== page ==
KATIE: Chaotic, I think then garage sales. More people do more research and have higher prices most of the time at the garage sale. Or it can also be less expensive.

BEN: So, you know your customer, or you know, like who you’re buying from, right? Because I think you might have told me and remind me if that’s true, but people when they’re selling their own stuff, they’re emotionally attached to it. Yeah. Well, I had that when my first son was born, we needed at least $5 from that. But you go to a flea market, and they’re like, yeah, 30 cents, 50 cents, right? And so it’s a different mentality, right? So you’re walking around this flea market, probably excited, but you’re also probably saying, what the heck is going on, right? Yeah. Did you like it?

KATIE: I saw a lot of unique items there.

GLENN: And a lot of times, it’s like even history lessons, because when we go, she sees a lot of things there that she’s never seen before in her life. And she’ll start asking questions, like, when the time we were there, remember, and she saw the water skis that were used at Cypress Gardens. Cypress Gardens was the original amusement park in Florida before Disney and before anything, and they have these famous shows there where the ladies were waterskiing and double decker and everything. And that was kind of like, you know, for the people listening, it’s the stuff that your grandmother used to go to on vacation to say. So we saw these and they had the logo on them and we got to talk about what Cypress Gardens was and which is now of course what Cypress Garden because it changed hands. Now Cypress Gardens is LEGOLAND Florida. So when you go to LEGOLAND that is the former Cypress Gardens and they still have a big Cypress tree. There’s a memory of the Cypress Gardens.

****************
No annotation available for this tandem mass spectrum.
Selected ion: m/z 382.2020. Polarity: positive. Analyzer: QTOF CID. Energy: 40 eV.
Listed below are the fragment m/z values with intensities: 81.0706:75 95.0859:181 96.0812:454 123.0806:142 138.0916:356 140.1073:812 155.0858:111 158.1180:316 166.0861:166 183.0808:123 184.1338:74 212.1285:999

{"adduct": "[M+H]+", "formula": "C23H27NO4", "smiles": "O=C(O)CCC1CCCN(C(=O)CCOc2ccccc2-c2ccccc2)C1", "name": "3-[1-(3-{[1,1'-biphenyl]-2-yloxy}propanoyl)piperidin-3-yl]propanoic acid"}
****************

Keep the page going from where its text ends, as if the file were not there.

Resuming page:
BEN: Gotcha. Because of some of that stuff, people like to relive that memory and own something from that time.

GLENN: So we looked at it and we thought it would be really cool because it had the logos and put it up on the wall. But one of our major limiting factors in our family is that her mom does not allow that stuff in the house. So we have to juggle between really cool stuff. If moms at home, can we bring it into the house if mom’s away, and we can sneak it in somewhere which we’ve done once on one item. And what happened when mom found out what we brought in?

KATIE: Oh well, we bought a carousel thing.